I grew up eating meat. Like so many, I never even questioned the legitimacy of doing so? I can’t even say that I connected the dots between the “meat” on my plate and the animal from which it came. I mean, I knew that a “hamburger” came from a cow…but it held little feeling or meaning to me (or anyone else in my circle of influence it seemed). My Mother was a fantastic cook who delighted us with many different meals, most of which contained chicken, pork, beef, veal, eggs, etc. She cooked it. I ate it. And it was good. Life was good. And before you jump ship on this article, let me just say that this isn’t another veiled lecture designed to proselytize vegetarian or vegan lifestyles. If anything, this is a story about internal conflict, or cognitive dissonance, set against the backdrop of factory farming and animal agriculture. On the one hand, I eat meat as a part of my regular diet. On the other, I have knowledge of where and how most of that meat comes from…and I am embarrassed and ashamed to support an industry that so clearly disregards animal welfare, the environment, and the collective future of our species as a whole. There’s genuine, real-world torture of animals happening on a HUGE scale out there (over 9 billion land animals in the US alone!) and everyone just pretends that it isn’t happening? It just doesn’t feel right. A couple facts as I’ve come to understand them:
- Over 1/3 of the land surface area of the planet is dedicated to livestock
- Factory farming makes a 40% greater contribution to global warming than all transportation in the world…combined. In fact, it is the #1 cause! (How come we hear so much about cars and not factory farming?)
- The vast majority of what we grow in America is fed to animals (so that argument about “needing to factory farm to feed the world’s population” is incorrect…it actually takes over 25 calories of food fed to animals to produce 1 calorie of edible flesh from what I read)
- Americans eat more meat than any culture in the history of the world!
- To sustain such levels, we have created factory farms…and applied standard factory operating principles (i.e. maximize profits)…despite the fact that they are dealing with live animals and not inanimate objects
- The documented atrocities of animal cruelty and abominable welfare conditions in factory farms are well documented and pervasive (See the book Slaughterhouse by Gail Eismitz if you want to be utterly disgusted)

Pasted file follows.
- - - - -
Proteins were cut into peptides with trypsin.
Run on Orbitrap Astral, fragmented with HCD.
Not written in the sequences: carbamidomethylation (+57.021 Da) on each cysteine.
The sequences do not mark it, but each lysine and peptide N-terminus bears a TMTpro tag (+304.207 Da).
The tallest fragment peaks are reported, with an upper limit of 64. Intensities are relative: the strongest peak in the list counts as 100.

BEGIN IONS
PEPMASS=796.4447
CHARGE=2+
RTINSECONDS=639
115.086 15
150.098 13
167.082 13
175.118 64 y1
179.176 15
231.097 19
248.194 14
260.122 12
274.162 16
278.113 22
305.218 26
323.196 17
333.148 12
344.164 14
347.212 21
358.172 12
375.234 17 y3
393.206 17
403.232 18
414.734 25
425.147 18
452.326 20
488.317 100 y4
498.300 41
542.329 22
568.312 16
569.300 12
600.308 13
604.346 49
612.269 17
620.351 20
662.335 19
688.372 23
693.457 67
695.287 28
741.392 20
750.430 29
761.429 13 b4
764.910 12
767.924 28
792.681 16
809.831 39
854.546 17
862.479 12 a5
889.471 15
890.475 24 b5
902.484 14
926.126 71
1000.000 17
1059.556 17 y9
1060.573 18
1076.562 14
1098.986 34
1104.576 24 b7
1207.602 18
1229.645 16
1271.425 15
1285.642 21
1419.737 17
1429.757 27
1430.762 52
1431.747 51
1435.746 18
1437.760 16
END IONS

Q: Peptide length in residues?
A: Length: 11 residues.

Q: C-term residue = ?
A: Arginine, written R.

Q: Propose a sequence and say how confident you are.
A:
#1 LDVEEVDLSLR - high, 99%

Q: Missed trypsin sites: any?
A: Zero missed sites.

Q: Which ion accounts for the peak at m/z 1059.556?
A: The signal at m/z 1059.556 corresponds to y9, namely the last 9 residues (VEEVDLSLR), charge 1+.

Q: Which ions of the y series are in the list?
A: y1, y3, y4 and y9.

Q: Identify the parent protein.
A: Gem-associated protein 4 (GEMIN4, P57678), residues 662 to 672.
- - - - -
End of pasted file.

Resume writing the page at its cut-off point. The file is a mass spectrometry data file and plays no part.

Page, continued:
- Over 99% of all meat on store shelves in the US comes from factory farms
I’m not making these up…these are actual facts. The existing system is completely cruel, completely unsustainable, and is completely ruining our planet. Let’s set aside the health aspects of whether eating a diet inclusive of meat makes sense or not. The ethical and environmental issues associated with factory farming alone should be enough to warrant outrage. Several years ago, I read a book entitled Eating Animals, by Jonathan Safran Foer. It was the first such book on the topic that I’d ever read and I highly recommend it to anyone that is looking for a good overall, non-judgmental discussion on the topic. And make no bones about it, the topic of eating meat, or not, can be a very polarizing discussion. There are many well-documented psychological and social behaviors and biases at play and Jonathan Safran Foer does a nice job at remaining impartial while presenting his exploration and journey into the topic.
Having read the book, I was left feeling “weird” for lack of a better word. I definitely felt that such cruelty towards animals was not acceptable. Moreover, I felt that the wool had been pulled over my eyes by our education system and Corporate America. I liken it to the feeling that I had when learning about the true history of the United States (ala Howard Zinn’s A People’s History of The United States) rather than the sanitized “Pilgrims & Indians Thanksgiving Day Feast” version (spoiler alert – they were not friends). And yet, I continued to eat meat…albeit with a little more consciousness and awareness.
I’ve heard Oprah say “When you know better, you do better”. So how is it that I had acquired such knowledge and yet still chose to act in defiance of such knowledge? I think, like most things in life, the answer is complicated. What isn’t complicated, however, is the fact that such cognitive dissonance is likely causing me some degree of guilt or shame that I must bear with each bite of my hamburger, chicken sandwich, or omelet. At some point, I’m convinced that I will need to reconcile this fact if I am committed to living my life in alignment with my beliefs and values. This is a goal that I believe is worthy of achievement –not just for me, but for all.
For now, I buy organic, humanely-raised meat, eggs, and cheese when I shop. I support and donate money to progressive, sustainable farming organizations like Farm Forward. But I also eat a conventional steak or BBQ sandwich now and then. However, for better or worse, I do so with deliberateness and awareness in each instance. Some might say that such consciousness is meaningless in light of the end result…and it would be difficult to argue otherwise. I’m not looking for approval or disapproval by virtue of sharing my incongruencies (I think I just made that word up?)…I’m simply documenting the evolution and evaluation of my thoughts and actions in light of the information that I have learned. The gap between my existing diet choices and my value system with regard to animal cruelty, suffering, and the environment is still very wide…but it is narrowing with each kale smoothie that blend in my Vitamix and I suck down.
Every food choice that you make impacts upon your mental and physical health, your environment, and the future of our planet. You owe it to yourself and those around you to do so with knowledge and compassion rather than ignorance and indifference…whatever the end result.